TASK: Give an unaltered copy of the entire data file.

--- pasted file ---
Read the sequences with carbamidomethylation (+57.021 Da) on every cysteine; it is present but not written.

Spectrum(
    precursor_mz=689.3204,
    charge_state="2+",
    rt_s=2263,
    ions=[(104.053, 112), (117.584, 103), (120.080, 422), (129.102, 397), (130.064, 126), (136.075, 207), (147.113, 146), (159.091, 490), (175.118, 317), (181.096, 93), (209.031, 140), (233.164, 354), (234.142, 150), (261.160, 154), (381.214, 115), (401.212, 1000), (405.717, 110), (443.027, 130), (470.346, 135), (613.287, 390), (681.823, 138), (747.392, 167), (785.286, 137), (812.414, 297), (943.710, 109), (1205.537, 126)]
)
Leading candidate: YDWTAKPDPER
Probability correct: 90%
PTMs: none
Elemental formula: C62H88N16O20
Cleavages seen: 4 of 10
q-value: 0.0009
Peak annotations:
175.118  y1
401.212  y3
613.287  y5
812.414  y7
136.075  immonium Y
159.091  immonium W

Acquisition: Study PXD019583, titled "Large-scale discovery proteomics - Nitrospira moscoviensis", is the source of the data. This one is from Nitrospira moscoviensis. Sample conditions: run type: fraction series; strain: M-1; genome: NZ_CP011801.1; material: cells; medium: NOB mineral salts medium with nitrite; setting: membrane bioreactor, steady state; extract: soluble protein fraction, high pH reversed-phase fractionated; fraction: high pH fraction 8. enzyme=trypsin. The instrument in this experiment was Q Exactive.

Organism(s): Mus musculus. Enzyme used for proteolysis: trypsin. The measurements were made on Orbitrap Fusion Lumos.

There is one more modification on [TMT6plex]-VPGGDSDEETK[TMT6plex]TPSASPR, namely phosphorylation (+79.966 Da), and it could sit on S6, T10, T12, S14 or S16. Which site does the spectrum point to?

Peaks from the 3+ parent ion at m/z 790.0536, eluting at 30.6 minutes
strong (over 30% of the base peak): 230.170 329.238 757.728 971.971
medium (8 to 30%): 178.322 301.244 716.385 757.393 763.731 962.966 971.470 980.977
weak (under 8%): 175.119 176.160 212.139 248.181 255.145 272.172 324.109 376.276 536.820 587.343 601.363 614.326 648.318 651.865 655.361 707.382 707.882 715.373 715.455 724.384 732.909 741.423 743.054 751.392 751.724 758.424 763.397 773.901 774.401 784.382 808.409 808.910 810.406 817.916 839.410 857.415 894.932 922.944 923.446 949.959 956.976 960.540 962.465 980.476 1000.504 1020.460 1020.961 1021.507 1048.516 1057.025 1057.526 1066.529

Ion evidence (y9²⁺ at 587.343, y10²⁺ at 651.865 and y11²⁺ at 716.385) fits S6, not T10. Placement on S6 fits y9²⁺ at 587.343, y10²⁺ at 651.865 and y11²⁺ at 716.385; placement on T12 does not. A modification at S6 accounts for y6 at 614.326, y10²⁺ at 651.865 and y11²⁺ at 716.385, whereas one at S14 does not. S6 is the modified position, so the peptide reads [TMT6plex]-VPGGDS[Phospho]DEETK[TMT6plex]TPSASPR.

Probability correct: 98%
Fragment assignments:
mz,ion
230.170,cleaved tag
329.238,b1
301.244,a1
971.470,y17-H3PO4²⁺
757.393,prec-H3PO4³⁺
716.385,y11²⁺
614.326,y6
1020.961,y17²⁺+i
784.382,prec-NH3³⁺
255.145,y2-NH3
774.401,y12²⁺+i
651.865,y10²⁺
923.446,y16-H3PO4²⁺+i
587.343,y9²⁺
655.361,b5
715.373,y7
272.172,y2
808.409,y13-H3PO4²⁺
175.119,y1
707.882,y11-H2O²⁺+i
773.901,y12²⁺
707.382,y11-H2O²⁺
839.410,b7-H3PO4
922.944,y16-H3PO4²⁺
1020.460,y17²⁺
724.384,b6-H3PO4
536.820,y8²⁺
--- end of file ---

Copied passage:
Read the sequences with carbamidomethylation (+57.021 Da) on every cysteine; it is present but not written.

Spectrum(
    precursor_mz=689.3204,
    charge_state="2+",
    rt_s=2263,
    ions=[(104.053, 112), (117.584, 103), (120.080, 422), (129.102, 397), (130.064, 126), (136.075, 207), (147.113, 146), (159.091, 490), (175.118, 317), (181.096, 93), (209.031, 140), (233.164, 354), (234.142, 150), (261.160, 154), (381.214, 115), (401.212, 1000), (405.717, 110), (443.027, 130), (470.346, 135), (613.287, 390), (681.823, 138), (747.392, 167), (785.286, 137), (812.414, 297), (943.710, 109), (1205.537, 126)]
)
Leading candidate: YDWTAKPDPER
Probability correct: 90%
PTMs: none
Elemental formula: C62H88N16O20
Cleavages seen: 4 of 10
q-value: 0.0009
Peak annotations:
175.118  y1
401.212  y3
613.287  y5
812.414  y7
136.075  immonium Y
159.091  immonium W

Acquisition: Study PXD019583, titled "Large-scale discovery proteomics - Nitrospira moscoviensis", is the source of the data. This one is from Nitrospira moscoviensis. Sample conditions: run type: fraction series; strain: M-1; genome: NZ_CP011801.1; material: cells; medium: NOB mineral salts medium with nitrite; setting: membrane bioreactor, steady state; extract: soluble protein fraction, high pH reversed-phase fractionated; fraction: high pH fraction 8. enzyme=trypsin. The instrument in this experiment was Q Exactive.

Organism(s): Mus musculus. Enzyme used for proteolysis: trypsin. The measurements were made on Orbitrap Fusion Lumos.

There is one more modification on [TMT6plex]-VPGGDSDEETK[TMT6plex]TPSASPR, namely phosphorylation (+79.966 Da), and it could sit on S6, T10, T12, S14 or S16. Which site does the spectrum point to?

Peaks from the 3+ parent ion at m/z 790.0536, eluting at 30.6 minutes
strong (over 30% of the base peak): 230.170 329.238 757.728 971.971
medium (8 to 30%): 178.322 301.244 716.385 757.393 763.731 962.966 971.470 980.977
weak (under 8%): 175.119 176.160 212.139 248.181 255.145 272.172 324.109 376.276 536.820 587.343 601.363 614.326 648.318 651.865 655.361 707.382 707.882 715.373 715.455 724.384 732.909 741.423 743.054 751.392 751.724 758.424 763.397 773.901 774.401 784.382 808.409 808.910 810.406 817.916 839.410 857.415 894.932 922.944 923.446 949.959 956.976 960.540 962.465 980.476 1000.504 1020.460 1020.961 1021.507 1048.516 1057.025 1057.526 1066.529

Ion evidence (y9²⁺ at 587.343, y10²⁺ at 651.865 and y11²⁺ at 716.385) fits S6, not T10. Placement on S6 fits y9²⁺ at 587.343, y10²⁺ at 651.865 and y11²⁺ at 716.385; placement on T12 does not. A modification at S6 accounts for y6 at 614.326, y10²⁺ at 651.865 and y11²⁺ at 716.385, whereas one at S14 does not. S6 is the modified position, so the peptide reads [TMT6plex]-VPGGDS[Phospho]DEETK[TMT6plex]TPSASPR.

Probability correct: 98%
Fragment assignments:
mz,ion
230.170,cleaved tag
329.238,b1
301.244,a1
971.470,y17-H3PO4²⁺
757.393,prec-H3PO4³⁺
716.385,y11²⁺
614.326,y6
1020.961,y17²⁺+i
784.382,prec-NH3³⁺
255.145,y2-NH3
774.401,y12²⁺+i
651.865,y10²⁺
923.446,y16-H3PO4²⁺+i
587.343,y9²⁺
655.361,b5
715.373,y7
272.172,y2
808.409,y13-H3PO4²⁺
175.119,y1
707.882,y11-H2O²⁺+i
773.901,y12²⁺
707.382,y11-H2O²⁺
839.410,b7-H3PO4
922.944,y16-H3PO4²⁺
1020.460,y17²⁺
724.384,b6-H3PO4
536.820,y8²⁺